To confirm this – check see also "The following identifiers have special meaning in the syntactic grammar, but they are not keywords:  

    …  value  …  

    For convenience and clarity, theseidentifiers appear as terminals in the syntactic grammar; however, they are identifiers."   (sec 9.4.3 Keywords)

    Usage of @ allow to create identifier from keyword. But since "value" is already identifier – @ has no effect. Usage of this.value is the only correct thing.

    IMHO, This is well-defined in specification dispute result in somethat unexpected results.

  5. Peter Ritchie says:

    TAG, good point.  e.g. this doesn’t work:

       public class myclass


           bool value;

           bool Value




                   @value = value;




  6. Denis says:

    One of the little things that VS 2005 did to make this nicer is color coding of keywords now takes into account its context. For example, value is colored as a keyword only in a setter.

  7. Yaakov says:

    As long as VS paints the "value" identifier as a keyword anywhere in the code, it’s completely unusable in other contexts excepth than in property setters.

    C# was designed for simplicity, and painted words in the middle of your code is confusing and time wasting.

  8. Wesner Moise says:

    ""value" is reserved only within a set accessor"

    Technicality: value is used in all accessors that take a value (add, remove, set), but otherwise you are right.

  9. How about just using "this.value" instead of having any ambiguity?

    I always use "this." to prefix members. Helps single them out of all the variables.


      public class myclass


          bool value;

          bool Value




                  this.value = value;





  10. The Perl equivalent would be "shift", which is comfortably familiar to anyone who’s written any batch files.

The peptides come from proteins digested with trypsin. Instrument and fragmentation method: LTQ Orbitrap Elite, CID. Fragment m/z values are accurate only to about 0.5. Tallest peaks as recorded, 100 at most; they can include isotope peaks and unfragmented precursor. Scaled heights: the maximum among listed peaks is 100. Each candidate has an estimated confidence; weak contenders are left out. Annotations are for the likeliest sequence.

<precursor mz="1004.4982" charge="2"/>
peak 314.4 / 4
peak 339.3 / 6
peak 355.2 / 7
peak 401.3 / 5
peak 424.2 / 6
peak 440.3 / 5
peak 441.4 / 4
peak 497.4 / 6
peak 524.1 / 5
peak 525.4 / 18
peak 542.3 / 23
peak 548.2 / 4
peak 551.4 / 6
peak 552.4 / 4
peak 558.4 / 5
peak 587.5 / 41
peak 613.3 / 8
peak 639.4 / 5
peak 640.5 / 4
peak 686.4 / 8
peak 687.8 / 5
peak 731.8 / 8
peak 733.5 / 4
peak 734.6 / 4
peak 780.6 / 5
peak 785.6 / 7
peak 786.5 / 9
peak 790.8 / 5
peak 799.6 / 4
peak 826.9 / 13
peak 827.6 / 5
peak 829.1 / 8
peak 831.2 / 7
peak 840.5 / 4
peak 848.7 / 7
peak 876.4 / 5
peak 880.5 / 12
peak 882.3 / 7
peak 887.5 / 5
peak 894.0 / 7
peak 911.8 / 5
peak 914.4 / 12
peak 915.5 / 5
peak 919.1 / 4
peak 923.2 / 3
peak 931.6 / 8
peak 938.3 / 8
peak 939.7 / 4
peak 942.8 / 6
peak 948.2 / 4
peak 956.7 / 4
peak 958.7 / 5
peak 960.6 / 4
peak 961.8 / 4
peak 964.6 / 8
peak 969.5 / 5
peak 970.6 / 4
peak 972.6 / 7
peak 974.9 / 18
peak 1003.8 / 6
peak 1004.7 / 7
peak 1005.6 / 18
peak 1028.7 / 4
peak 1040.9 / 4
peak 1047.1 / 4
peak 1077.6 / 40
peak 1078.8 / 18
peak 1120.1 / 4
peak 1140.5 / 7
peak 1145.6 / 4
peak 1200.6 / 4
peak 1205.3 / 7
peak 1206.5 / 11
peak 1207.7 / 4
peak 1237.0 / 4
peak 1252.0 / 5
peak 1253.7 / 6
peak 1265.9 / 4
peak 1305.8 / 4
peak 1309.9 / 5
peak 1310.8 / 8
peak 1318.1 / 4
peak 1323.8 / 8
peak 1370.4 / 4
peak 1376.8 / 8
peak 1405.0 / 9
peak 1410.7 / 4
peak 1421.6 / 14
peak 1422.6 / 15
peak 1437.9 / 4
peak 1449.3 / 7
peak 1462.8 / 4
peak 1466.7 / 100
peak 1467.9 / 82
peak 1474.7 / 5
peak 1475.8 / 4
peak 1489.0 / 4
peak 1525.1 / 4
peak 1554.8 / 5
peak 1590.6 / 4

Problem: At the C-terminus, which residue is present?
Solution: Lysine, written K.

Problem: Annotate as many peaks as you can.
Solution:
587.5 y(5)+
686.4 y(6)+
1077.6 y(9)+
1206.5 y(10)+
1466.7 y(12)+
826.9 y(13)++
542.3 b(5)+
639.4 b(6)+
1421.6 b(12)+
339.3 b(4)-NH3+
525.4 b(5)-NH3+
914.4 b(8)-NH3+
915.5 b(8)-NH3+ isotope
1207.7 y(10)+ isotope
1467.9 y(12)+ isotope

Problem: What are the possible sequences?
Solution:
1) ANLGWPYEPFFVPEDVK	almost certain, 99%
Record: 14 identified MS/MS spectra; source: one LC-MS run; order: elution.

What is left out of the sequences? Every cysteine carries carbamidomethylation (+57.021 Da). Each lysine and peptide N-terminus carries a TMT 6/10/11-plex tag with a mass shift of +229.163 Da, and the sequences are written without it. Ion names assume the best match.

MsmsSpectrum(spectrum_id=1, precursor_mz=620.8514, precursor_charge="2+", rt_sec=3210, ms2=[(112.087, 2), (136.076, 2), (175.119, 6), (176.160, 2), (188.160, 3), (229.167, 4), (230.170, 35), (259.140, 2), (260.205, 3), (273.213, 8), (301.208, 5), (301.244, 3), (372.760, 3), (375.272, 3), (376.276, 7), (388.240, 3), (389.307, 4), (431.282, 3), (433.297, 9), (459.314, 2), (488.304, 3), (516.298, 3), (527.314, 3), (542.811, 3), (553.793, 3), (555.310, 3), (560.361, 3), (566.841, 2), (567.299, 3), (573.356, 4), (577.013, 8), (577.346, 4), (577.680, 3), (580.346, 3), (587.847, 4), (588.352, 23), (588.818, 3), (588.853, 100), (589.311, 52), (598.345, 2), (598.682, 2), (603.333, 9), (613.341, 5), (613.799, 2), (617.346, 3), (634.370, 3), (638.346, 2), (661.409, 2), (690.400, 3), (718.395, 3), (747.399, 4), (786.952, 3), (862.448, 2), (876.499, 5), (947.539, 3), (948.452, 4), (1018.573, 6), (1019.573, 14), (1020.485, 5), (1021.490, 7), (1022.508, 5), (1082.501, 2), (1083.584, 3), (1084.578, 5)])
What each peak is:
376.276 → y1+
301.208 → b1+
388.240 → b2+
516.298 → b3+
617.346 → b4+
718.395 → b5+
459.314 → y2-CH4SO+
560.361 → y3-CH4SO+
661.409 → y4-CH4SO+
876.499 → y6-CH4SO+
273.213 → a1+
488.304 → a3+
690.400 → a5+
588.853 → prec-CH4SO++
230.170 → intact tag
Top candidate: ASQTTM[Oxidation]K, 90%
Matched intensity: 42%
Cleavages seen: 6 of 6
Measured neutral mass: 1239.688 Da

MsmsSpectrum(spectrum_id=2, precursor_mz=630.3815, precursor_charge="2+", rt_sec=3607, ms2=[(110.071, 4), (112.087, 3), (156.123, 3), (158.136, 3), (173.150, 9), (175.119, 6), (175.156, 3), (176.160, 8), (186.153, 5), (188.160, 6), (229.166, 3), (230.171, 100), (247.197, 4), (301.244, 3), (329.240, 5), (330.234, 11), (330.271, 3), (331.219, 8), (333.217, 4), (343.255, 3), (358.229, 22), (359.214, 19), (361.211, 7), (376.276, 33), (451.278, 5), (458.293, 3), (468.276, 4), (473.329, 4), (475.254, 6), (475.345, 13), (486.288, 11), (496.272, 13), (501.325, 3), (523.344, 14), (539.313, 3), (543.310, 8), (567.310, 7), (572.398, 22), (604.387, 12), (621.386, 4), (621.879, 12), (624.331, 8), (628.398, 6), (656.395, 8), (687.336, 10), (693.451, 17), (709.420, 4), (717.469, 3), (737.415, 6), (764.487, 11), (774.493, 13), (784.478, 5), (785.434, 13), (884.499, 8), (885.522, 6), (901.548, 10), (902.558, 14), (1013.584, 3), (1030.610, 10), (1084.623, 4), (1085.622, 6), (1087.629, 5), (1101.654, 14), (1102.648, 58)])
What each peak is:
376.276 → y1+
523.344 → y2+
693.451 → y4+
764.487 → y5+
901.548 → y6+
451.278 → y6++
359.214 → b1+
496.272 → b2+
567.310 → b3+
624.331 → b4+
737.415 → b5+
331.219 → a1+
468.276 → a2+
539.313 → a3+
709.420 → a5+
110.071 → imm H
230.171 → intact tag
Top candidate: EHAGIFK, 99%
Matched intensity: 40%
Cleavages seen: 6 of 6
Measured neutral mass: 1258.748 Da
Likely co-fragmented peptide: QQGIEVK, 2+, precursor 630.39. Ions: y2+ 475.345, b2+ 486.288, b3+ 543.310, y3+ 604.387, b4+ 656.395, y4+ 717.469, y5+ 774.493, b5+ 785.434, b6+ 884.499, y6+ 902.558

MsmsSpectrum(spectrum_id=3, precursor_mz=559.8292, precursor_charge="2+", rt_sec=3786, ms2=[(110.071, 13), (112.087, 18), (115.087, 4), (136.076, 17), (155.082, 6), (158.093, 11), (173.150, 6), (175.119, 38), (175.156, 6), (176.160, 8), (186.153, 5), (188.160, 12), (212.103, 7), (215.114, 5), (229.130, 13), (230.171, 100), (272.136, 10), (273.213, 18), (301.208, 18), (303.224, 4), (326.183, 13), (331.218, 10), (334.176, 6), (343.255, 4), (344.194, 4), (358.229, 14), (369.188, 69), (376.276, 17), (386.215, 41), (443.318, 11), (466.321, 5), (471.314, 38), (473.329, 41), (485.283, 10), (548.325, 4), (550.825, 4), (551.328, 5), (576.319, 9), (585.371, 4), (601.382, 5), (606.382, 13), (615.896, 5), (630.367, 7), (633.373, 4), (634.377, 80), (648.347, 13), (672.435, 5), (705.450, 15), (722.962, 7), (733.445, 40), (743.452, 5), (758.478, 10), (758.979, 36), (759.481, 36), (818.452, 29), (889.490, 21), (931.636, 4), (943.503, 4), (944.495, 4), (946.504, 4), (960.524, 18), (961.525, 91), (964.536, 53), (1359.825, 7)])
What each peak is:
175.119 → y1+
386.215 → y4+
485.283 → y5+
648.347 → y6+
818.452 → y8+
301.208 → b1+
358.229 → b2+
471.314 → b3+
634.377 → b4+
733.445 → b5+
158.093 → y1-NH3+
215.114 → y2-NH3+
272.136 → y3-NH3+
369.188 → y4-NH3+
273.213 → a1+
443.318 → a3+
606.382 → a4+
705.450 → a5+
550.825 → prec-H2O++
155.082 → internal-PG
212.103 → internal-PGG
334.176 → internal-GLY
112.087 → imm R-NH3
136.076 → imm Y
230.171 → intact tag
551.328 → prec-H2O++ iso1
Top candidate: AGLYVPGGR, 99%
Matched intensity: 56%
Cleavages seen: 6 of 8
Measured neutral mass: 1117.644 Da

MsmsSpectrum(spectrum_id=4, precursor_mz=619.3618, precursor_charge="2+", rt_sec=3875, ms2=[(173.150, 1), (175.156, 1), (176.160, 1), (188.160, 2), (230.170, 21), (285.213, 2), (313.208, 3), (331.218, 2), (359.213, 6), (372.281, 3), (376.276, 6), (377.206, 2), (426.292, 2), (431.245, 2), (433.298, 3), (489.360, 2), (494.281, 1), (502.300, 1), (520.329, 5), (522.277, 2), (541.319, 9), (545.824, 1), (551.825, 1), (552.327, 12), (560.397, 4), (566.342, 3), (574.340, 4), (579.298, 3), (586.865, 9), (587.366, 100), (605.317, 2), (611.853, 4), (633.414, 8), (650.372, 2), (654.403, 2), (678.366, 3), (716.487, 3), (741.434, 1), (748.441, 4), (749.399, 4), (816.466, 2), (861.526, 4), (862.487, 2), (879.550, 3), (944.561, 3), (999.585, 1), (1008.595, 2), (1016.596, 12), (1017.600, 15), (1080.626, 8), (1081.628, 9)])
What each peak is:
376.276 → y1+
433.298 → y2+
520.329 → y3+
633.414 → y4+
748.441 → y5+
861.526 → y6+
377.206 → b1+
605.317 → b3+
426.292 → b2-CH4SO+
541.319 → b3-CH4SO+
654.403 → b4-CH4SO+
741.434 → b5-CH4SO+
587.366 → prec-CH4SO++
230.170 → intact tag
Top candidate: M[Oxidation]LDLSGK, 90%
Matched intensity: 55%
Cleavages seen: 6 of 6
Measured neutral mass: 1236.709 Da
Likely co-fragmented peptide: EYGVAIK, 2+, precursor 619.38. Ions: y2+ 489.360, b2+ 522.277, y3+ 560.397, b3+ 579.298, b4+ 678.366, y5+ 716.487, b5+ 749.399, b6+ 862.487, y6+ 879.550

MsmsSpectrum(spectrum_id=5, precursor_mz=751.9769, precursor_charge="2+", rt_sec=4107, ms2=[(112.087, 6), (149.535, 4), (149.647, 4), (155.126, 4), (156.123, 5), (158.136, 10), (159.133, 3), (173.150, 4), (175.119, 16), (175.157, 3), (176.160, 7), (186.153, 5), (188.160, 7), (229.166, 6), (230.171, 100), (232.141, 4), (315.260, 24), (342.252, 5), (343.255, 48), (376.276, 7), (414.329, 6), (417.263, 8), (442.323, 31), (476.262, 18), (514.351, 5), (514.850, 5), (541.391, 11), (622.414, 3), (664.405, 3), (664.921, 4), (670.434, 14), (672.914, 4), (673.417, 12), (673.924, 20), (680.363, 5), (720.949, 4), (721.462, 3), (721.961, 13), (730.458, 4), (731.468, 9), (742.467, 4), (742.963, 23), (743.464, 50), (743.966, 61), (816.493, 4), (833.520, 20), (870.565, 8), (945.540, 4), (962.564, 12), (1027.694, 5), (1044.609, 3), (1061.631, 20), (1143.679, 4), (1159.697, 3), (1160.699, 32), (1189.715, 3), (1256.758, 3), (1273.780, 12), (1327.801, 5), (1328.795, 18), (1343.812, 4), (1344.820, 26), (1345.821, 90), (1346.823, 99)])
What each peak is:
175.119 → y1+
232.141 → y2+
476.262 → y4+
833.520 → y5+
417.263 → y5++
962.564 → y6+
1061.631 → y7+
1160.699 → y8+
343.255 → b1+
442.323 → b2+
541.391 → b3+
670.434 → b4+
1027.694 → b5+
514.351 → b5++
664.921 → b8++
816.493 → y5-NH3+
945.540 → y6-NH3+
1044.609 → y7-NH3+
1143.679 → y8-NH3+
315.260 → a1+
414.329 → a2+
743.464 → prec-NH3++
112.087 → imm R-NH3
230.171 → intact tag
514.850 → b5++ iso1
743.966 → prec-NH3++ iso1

11. And since you bring up Perl, I’ll note that Perl never has the problem of variable names colliding with anything… because in Perl, variable names always begin with a sigil that denotes the kind of variable it is:




    … except for filehandles.

  12. At least you get a compile-time error with C#. JavaScript has a lot of these implicit things, like the parameters list of function parameters. Not only will JavaScript give you no warning at runtime or compile time (there’s none), but JS being a dynamic language, it will actually silently let you overwrite the parameters array, with results varying across browsers…

  13. Dan McKinley says:

    How refreshing it is for this blog to actually have something to do with C# again.

  14. Miral says:

    Actually value isn’t a keyword at all, it’s just an implicit parameter (the same as "this" in regular C++, though I think .NET treats it differently).

    The setter, when compiled to IL, becomes a method with a signature approximately like:

     public void set_Value(string value)

    … and like all (non-ref/out) parameters in C#, you can reassign the variable without affecting whatever was originally passed in to the method.

  15. Miral,

    You’re correct – thanks.